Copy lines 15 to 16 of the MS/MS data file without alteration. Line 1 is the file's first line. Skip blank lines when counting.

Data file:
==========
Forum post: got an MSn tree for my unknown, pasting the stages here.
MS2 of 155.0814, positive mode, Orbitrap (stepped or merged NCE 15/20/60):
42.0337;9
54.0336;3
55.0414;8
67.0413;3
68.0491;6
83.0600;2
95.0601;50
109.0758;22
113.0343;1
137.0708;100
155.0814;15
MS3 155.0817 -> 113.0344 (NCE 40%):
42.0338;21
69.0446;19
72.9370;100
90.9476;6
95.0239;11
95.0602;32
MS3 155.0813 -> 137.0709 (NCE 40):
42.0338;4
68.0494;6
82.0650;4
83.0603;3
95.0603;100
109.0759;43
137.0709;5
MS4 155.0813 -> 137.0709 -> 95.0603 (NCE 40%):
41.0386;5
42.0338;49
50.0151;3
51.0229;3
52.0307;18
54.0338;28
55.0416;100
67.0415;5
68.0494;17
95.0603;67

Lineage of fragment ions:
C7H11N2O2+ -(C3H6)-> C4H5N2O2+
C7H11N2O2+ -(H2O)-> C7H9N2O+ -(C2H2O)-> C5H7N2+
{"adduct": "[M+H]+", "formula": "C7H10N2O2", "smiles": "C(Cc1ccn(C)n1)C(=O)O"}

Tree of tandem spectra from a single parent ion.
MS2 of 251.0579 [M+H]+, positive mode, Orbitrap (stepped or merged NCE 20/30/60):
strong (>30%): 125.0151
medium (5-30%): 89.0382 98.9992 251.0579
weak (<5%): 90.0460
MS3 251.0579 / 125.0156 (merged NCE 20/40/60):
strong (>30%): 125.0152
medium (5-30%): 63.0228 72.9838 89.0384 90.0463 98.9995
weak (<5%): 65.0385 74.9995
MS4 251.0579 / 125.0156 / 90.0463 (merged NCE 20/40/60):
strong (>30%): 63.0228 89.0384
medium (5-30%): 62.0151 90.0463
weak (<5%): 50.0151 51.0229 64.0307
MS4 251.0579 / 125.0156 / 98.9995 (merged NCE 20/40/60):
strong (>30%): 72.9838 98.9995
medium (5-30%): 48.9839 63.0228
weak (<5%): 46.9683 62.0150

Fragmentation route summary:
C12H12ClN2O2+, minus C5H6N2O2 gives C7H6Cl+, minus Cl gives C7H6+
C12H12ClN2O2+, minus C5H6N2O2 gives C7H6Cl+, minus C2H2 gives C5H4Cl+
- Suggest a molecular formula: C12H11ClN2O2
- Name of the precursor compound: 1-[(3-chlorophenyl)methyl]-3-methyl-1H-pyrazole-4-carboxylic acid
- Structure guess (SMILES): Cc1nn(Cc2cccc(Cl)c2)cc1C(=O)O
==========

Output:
42.0338;21
69.0446;19